Essentially we are trading something very real (life/time) for something very fake (money) and we’re always on the losing end since our time on this earth is finite but technically, the amount of money out there is infinite. We will always run out of time before the world runs out of money. As long as we carry on with the traditional mindset that time equals money, we will NEVER be free of the constraints placed upon us.

Now, 95% of people will say “But Daniel, you have to do SOMETHING for ‘work’. You’re going to be homeless. You need to get a job or something and then do stuff on your free time. That’s just life.”

False.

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This is a perfect example of being caught in what I call the “culture box” and having been in there for so long that you can’t even see the walls anymore. American culture dictates that work should be placed squarely at the center of your life, with any  personal creative interests only being pursued in your spare time.

There’s no reason why we have to work 40 hours, 5 days a week. That’s a structure that people with money have put in place so that people without money keep their heads down and don’t have time to ask too many questions.

Even the idea of retirement is a joke. Working until you’re 60. Saving, saving, saving and contributing to your 401k in hopes that eventually you can stop working and live the last 20ish years of your life in budgeted obsolescence, hoping to at least maintain a semblance of your standard of living in a dwindling middle class as your savings depletes by the day.

Is this what we’ve become? Is this the dream we’ve waited our entire lives for?

If this is all, please tell me now so that I can find a rope and save us all some trouble. If I knew that this was going to be the “apex” of my life, I’d just off myself right now. It sounds bittersweet at best.

I propose another way.

The key for us is to figure out how we can manipulate our environments to produce more of this imaginary currency without sacrificing the time (which is the real currency). That’s the game. Most of the time, we go at it the wrong way, trading it 1:1, as if a certain amount of money could equal even a fraction of your time. I can’t stress this enough. Time is LITERALLY priceless. It can’t be valued. “I make $30/hour”. So you’re saying your life, these next 60 full minutes of respiration, are worth $30 of imaginary bits? I’d say there’s literally no comparison between the two. It’s apples to potatoes. Completely different. We have to set systems in place to make the currency come out without the time going to waste – because before you know it, the time will be gone…and the currency…that was never even there to begin with.

We’ve seen what happens working purely for work’s sake, spending all your time making more money or obsessing about promotions or possessions. You’re ashamed to actually admit the things that you actually want to do. You’re afraid of being labeled “different”. God forbid someone thinks that you don’t have “work ethic”. This is one of my favorite cultural insults. It’s as if there were some morality attached to laboring on things that you don’t enjoy. Since when did capacity to suffer become an ethical issue?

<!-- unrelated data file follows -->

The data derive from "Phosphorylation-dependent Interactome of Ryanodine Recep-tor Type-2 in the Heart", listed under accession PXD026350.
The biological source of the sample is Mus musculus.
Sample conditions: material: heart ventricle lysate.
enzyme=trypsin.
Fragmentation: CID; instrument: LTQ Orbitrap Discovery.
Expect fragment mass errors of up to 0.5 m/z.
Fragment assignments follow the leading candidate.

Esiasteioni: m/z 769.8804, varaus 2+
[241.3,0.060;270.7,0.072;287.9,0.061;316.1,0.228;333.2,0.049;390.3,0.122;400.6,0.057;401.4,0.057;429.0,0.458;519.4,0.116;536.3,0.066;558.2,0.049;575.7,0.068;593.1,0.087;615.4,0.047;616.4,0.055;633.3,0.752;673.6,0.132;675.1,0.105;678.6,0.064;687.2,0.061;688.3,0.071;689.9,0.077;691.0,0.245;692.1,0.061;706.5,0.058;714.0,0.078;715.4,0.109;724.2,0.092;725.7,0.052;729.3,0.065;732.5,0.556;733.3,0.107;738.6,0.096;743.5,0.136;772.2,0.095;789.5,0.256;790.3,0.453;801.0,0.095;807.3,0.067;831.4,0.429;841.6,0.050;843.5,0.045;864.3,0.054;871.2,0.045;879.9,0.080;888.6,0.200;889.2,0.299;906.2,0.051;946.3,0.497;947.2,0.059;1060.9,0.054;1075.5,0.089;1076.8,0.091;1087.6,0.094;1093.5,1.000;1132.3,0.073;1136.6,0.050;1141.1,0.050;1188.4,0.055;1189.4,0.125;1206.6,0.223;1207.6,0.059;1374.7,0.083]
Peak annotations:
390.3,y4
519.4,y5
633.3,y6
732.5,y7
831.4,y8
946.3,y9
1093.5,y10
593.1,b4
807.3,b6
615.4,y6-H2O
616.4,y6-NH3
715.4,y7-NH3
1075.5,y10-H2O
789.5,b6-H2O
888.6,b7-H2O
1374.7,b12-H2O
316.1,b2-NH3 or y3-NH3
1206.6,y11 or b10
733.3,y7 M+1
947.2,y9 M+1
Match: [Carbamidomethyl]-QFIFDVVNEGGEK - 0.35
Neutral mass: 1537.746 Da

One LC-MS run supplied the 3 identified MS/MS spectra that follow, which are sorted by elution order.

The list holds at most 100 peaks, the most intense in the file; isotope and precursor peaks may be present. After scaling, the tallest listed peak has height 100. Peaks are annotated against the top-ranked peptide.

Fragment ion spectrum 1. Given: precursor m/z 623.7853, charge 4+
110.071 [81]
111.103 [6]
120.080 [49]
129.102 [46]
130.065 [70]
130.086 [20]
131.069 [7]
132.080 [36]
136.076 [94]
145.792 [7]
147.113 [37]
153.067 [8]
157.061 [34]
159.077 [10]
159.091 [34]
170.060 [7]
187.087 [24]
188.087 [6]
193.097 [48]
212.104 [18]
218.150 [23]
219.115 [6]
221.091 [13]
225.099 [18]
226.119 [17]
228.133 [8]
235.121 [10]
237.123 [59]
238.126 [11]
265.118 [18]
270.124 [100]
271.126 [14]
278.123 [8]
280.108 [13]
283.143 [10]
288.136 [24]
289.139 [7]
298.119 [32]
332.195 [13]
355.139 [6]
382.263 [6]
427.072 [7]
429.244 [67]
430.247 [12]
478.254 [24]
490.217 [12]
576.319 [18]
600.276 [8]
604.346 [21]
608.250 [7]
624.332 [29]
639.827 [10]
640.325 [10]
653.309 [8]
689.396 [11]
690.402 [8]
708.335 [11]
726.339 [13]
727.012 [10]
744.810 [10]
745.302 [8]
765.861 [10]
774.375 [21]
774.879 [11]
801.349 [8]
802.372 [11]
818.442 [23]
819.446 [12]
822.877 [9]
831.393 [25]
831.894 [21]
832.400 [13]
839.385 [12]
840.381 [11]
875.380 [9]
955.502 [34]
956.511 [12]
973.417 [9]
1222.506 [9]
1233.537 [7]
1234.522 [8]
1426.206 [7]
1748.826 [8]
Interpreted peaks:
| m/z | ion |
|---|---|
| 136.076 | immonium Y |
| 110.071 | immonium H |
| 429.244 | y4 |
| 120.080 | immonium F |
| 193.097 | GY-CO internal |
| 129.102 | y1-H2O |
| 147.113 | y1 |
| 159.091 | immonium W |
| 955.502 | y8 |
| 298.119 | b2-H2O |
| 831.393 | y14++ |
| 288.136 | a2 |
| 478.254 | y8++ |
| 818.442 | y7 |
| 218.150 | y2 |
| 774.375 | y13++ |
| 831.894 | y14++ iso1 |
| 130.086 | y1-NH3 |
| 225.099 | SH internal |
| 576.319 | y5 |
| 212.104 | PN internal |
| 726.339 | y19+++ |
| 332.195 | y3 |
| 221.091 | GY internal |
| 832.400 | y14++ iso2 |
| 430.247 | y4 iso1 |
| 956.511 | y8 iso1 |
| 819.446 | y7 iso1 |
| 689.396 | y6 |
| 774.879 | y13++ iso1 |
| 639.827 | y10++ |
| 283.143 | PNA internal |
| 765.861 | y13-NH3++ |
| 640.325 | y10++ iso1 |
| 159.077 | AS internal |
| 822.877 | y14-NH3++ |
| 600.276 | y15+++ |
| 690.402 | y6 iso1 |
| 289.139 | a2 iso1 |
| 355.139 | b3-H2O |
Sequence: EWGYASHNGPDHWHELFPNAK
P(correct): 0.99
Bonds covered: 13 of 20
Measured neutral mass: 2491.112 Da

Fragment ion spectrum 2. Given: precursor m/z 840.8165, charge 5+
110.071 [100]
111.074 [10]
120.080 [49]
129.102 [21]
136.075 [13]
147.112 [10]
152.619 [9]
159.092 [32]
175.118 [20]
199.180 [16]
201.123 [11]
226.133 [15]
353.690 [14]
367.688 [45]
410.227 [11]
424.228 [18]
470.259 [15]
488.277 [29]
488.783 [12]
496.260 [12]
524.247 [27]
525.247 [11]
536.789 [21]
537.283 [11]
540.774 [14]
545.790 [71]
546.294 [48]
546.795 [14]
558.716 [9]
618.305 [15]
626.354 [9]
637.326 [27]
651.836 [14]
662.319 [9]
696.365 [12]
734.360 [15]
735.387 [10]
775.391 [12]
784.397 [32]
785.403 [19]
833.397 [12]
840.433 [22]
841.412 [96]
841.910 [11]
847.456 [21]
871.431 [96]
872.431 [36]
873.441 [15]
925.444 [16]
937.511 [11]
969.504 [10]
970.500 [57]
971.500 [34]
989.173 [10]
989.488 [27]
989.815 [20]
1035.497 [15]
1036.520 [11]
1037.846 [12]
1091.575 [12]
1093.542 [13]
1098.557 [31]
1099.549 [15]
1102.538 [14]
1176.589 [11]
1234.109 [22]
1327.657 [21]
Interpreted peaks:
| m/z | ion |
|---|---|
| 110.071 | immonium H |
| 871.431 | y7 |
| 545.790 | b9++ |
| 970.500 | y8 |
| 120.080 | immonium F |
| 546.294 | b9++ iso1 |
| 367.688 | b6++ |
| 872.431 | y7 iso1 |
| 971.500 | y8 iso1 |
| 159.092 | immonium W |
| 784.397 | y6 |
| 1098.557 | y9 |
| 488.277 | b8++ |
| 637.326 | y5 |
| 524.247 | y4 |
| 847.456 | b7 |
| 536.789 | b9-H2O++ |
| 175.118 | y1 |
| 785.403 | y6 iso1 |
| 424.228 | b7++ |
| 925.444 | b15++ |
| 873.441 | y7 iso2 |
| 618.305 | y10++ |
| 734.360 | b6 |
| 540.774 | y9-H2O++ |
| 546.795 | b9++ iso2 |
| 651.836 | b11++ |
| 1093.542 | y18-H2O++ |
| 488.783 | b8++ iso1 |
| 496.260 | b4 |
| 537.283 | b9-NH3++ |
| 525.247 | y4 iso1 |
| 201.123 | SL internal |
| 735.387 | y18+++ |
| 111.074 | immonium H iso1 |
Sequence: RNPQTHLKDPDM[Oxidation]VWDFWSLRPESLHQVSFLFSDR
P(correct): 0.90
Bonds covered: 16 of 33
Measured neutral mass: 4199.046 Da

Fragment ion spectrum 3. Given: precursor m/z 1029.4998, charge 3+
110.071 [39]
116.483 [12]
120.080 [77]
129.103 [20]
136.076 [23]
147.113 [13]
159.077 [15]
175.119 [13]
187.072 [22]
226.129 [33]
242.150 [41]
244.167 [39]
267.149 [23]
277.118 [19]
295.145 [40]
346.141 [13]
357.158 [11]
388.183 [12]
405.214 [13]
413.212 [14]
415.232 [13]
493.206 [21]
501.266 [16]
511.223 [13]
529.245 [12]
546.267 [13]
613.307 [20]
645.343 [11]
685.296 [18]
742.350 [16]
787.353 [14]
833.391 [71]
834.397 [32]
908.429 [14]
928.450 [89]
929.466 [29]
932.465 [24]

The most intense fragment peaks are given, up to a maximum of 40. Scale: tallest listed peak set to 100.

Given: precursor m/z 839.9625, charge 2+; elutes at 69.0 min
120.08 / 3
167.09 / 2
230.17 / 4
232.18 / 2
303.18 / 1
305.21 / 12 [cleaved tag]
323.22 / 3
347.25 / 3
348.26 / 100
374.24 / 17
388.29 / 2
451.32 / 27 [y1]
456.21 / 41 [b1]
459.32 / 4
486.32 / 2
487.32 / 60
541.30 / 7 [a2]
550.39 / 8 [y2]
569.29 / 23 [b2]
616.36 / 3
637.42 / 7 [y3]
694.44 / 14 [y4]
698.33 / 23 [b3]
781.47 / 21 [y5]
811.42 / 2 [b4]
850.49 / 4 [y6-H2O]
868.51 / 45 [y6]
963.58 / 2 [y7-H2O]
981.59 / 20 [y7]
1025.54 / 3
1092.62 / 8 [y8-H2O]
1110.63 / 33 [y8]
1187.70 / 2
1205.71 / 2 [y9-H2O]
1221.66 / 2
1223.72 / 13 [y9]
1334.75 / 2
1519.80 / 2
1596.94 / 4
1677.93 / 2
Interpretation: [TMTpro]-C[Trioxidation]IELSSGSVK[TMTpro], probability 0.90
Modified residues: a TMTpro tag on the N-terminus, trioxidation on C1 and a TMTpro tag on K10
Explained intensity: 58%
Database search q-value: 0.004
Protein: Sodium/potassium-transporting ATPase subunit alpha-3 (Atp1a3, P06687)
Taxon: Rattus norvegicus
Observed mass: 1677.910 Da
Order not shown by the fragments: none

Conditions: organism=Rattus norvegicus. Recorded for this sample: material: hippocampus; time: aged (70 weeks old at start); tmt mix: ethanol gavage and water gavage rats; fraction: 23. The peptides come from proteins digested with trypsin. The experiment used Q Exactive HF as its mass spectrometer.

What about this…

What if you were to make your life and the pursuits that interested you—traveling, learning, physical activities, creation, art, time with loved ones, whatever—the center(s) of your life and fit work in like a planet in orbit, with it’s sole purpose to fund and support the pursuits above?

How would your life and self-image change?

What would you REALLY do with your life?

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What if I told you that your presence wasn’t actually required to generate the resources that support you, and you were left to roam the earth freely?

Have you ever considered that in a completely digitized society this is a very real possibility?

Now, before you start pointing the finger and saying that it’s not possible to generate resources without being present, I want you to think about your boss’ boss (or perhaps THEIR boss). Somewhere up the chain, somebody is reaping the benefits of a system they put in place to generate resources without being present.

“But Daniel, I can’t manipulate my environment or set up any systems to make money. I HAVE to work.”

So let me get this straight: the Wright brothers—in their shed in rural South Carolina—can figure out how to bend a piece of metal and build a machine lighter than air that can fly across an ocean… but you can’t figure out how to make money flow to you? I’d suggest that you try harder.

The CEO of Walmart isn’t clocking in to make ends meet. That you can be sure of.

And the great thing about our generation is that you don’t need to be a Fortune 500 CEO to set this type of system up anymore. Many independent business owners have already realized this truth. Entrepreneurship is the key.

To be sure, this isn’t a popular way of thinking. And it’s even harder to imagine yourself living like this if you don’t have any friends or role models doing it. It is really hard to imagine that this is even possible. You go through a lot of the “Yeah, but that won’t work for ME” scenarios in your mind. Trust me, I feel you. I’ve been there. But as I’ve met more and more incredible people through my blog—people who are living that “fictional” life—I realize that it’s not only very possible, but that there’s a formula to creating these circumstances. It’s not luck, and it’s not voodoo or “positive affirmation”.

In the past 12 months I’ve gotten increasingly closer to this reality.

Are you one of the few who believes a better way is possible, not just for people in books or in the news, but for YOU?

Leave me a comment below and let me know.

 

-Daniel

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Last Updated on September 28, 2020